Boxing: Danny goes for broke in chasing the big one
Klitschko stands between Williams and lifelong goal
Sunday 05 December 2004
Las Vegas is America's Theatre of Dreams, and right now Danny Williams dreams of hitting the jackpot in boxing's heartland. The problem is, he first has to hit Vitali Klitschko perhaps even harder than he hit Mike Tyson almost six months ago.
There is snow on the mountains and a distinct chill in the air as the wind sweeps in from the Nevada Desert, down The Strip and along the road to the Mandalay Bay Hotel. It is there that Williams believes the World Boxing Council heavyweight champion will himself catch a cold in the first defence of his title on Saturday night.
Should that happen, Williams will fulfil his father's 25-year-old dream as well as his own. It is a tall order, in every sense, because the dice are quite heavily stacked in favour of a champion who currently packs the biggest wallop in boxing.
I confess to being something of a Klitschko fan. A 33-year-old 6ft 7in gigantic chip off the old Soviet bloc he may be, and a little robotic perhaps, but he is certainly no Ivan Drago clone. A credible hulk who can box, takes a fair punch and delivers one pretty effectively. A series of summarily flattened foes, among then Britons Julius Francis and Herbie Hide, have the sore jaws to prove it.
What's more, he uses his brain out of the ring as well as in it; he is a multi-linguist, PhD, ambassador for Unesco and someone who thinks deeply enough to have seriously considered calling off this fight to become a political freedom fighter in his native Ukraine.
After demolishing what Lennox Lewis had left of Iron Mike, Williams, two years younger but six inches shorter, now has to find a way of toppling Dr Ironfist. It will not be easy. Klitschko was outscoring Lewis before he was savagely cut about the eyes, yet he was far less impressive when subsequently winning the WBC title against a podgy Corrie Sanders. The strong feeling in the Williams camp is that Klitschko is taking the Briton far too lightly. If that is so, it would be a huge mistake.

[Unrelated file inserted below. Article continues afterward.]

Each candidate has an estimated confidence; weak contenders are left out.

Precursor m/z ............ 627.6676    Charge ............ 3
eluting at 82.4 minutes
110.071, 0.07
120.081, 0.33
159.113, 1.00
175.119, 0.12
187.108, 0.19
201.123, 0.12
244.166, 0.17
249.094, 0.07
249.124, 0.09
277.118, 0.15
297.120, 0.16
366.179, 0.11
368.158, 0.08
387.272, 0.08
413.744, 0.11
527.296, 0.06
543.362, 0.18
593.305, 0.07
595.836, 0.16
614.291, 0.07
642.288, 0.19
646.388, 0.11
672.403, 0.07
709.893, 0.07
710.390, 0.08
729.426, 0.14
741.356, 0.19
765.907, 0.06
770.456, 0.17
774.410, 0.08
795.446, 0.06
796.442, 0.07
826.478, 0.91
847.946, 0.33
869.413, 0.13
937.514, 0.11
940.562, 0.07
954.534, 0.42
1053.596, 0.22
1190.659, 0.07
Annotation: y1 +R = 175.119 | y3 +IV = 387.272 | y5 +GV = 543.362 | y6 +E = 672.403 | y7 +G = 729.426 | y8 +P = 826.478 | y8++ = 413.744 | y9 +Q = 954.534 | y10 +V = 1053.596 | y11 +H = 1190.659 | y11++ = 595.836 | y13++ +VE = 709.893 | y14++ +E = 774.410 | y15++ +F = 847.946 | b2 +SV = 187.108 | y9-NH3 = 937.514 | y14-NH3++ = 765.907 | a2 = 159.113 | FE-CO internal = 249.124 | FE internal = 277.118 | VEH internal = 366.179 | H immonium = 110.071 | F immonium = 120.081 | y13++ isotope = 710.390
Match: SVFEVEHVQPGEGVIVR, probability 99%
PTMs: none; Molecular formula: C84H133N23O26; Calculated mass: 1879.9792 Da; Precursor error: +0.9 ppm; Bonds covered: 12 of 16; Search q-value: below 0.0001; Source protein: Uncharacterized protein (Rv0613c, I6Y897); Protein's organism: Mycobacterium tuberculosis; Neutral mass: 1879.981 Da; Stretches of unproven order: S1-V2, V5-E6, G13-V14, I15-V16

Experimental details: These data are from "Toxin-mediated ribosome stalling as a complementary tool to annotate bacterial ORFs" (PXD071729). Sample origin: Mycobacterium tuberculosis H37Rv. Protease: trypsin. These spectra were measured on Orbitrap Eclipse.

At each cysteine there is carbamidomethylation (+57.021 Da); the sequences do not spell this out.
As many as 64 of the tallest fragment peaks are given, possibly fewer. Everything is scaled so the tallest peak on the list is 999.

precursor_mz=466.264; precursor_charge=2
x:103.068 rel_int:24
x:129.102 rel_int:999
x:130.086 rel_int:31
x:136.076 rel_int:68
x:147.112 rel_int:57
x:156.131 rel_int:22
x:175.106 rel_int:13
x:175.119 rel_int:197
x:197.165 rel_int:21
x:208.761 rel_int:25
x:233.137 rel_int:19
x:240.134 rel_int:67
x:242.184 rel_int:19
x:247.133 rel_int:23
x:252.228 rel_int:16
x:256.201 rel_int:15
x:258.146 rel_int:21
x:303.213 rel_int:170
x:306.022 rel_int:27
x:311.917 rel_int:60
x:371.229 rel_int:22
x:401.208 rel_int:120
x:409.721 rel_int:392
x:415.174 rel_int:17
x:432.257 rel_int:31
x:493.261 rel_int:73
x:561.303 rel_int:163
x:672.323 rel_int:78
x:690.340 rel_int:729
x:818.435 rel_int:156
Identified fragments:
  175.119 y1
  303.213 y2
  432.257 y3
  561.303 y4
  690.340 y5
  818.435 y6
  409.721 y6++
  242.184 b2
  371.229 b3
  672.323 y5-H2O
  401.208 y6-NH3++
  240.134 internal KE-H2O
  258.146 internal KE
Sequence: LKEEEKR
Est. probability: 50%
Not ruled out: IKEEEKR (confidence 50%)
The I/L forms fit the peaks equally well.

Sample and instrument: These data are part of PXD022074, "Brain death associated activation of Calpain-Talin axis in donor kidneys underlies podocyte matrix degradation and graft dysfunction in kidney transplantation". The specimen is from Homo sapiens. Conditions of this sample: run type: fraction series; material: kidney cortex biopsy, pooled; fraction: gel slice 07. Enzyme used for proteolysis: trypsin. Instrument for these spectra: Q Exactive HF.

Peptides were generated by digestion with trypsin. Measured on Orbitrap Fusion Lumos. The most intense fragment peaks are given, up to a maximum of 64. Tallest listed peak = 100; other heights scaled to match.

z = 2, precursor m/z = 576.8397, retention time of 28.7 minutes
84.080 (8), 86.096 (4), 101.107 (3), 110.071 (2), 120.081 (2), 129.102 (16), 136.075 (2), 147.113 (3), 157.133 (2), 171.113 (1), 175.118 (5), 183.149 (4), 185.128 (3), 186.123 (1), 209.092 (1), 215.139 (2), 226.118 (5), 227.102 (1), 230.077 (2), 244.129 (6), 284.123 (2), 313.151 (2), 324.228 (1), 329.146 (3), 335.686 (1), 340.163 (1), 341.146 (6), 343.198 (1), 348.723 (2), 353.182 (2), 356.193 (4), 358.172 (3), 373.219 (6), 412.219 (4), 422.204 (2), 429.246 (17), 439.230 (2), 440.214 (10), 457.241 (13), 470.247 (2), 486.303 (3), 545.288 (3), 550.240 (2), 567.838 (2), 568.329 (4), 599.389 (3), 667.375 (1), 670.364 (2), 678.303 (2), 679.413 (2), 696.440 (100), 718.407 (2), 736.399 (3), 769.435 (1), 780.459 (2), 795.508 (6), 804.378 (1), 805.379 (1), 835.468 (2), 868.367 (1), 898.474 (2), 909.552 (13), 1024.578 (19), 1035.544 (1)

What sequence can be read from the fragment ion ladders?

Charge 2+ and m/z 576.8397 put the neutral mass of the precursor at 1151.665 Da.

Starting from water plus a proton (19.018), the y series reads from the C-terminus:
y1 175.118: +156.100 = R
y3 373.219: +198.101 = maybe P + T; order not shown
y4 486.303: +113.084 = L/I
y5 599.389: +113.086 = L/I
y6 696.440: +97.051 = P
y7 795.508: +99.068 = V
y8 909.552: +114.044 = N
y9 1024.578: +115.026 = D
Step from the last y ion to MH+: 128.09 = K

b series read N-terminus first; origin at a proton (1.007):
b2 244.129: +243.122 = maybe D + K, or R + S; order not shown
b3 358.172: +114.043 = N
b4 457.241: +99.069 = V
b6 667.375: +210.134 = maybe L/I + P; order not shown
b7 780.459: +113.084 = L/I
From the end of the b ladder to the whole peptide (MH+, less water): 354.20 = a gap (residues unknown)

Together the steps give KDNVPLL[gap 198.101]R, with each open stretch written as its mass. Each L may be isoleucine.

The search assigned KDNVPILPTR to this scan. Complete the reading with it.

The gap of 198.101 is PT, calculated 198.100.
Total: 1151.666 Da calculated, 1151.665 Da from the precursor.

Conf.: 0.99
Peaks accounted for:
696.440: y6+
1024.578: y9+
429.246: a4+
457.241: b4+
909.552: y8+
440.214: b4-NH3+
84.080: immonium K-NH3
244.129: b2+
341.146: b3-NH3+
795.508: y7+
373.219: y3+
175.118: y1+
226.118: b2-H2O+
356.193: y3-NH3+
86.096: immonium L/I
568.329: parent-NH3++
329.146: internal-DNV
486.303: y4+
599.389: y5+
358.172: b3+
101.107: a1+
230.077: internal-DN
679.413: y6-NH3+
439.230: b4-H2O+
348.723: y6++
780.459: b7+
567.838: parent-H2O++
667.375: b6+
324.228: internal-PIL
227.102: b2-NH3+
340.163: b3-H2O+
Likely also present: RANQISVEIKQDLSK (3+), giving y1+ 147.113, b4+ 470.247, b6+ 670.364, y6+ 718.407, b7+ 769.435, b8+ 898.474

For Williams's victory over Tyson seemed to clear his head of the misgivings and lack of self-belief that had bedevilled his career. As a boxer, he has been born again, a daydream believer who is now unafraid to put his faith in his fists.
His trainer, Jim McDonnell, has worked out a contrasting strategy to the one that broke up Tyson. "Klitschko is fairly predictable," he says. "He doesn't actually do a lot, but what he does is very effective. He sits on his back leg like all the Eastern European fighters and, unlike Tyson, punches in singles rather than clusters. Danny mustn't let him pick him off. He's got to get in there, stay there, force the pace and work, work, work."
Williams acknowledges that this bout will be fought at a different pace to his three-and-a-bit frenetic rounds with Tyson. He is ready for an endurance test that will sap Klitschko's suspect stamina. "I have to get inside his long reach and break his body up," says the Londoner. "I expect expect Klitschko to hit me and hurt me, but I doubt he can hit me harder or hurt me more than Tyson did."
"Smash the body and go for the cuts," is the advice Lewis offers to a challenger who says he will be around the same 18st 9lb he was against Tyson. Frankly, he needs to be lighter, for his legs may prove as important as his fists.
"This fight is more about Danny than it is about Klitschko," says his manager, Frank Warren. "It is all down to him. Danny has always needed a challenge to get the adrenalin flowing, and here he is in Vegas fighting a linear champion. If that can't get him going, nothing will."
It will be a night for insomniacs as well as aficionados, with the Vegas bill part of an eight-hour "boxathon" on Sky.* Ricky Hatton will be among those scurrying off to catch the big fight rather than catch up on some kip. Hatton features in the double-header from London and Las Vegas, defending his World Boxing Union light-welterweight title at the Excel Centre in London's Docklands against the American Ray Oliveira. Like Williams, Hatton believes he is on the brink of fulfilling his dream of becoming a globally recognised world champion, though he insists the WBU belt he defends for the 15th time is more than a bit of bling.
On the surface this seems a bit of a pot- boiler, though Oliveira is a clever boxer-fighter with a high punch-rate who has traded in fairly decent company. And he has never been stopped. He and Hatton share a birthday, with Oliveira 10 years older at 36. "Our styles will gel and make for a wicked fight," promises Hatton, who now awaits the dubious pleasure of the formidable Kostya Tszyu next year.
Hatton reckons his heavyweight stablemate has "a fantastic chance" of beating Klitschko, but the Las Vegas odds-makers have the Ukrainian a heavy favourite. This is unlikely to faze Williams, a 9-1 underdog against Tyson, whom he claims he dreamed of knocking out in four rounds. He has been dreaming again when he nods off every night in Nevada, but prefers not to reveal the outcome.
My feeling is that Klitschko will win on points or via a late stoppage. But in Las Vegas it's always a worth a gamble. So dream on, Danny.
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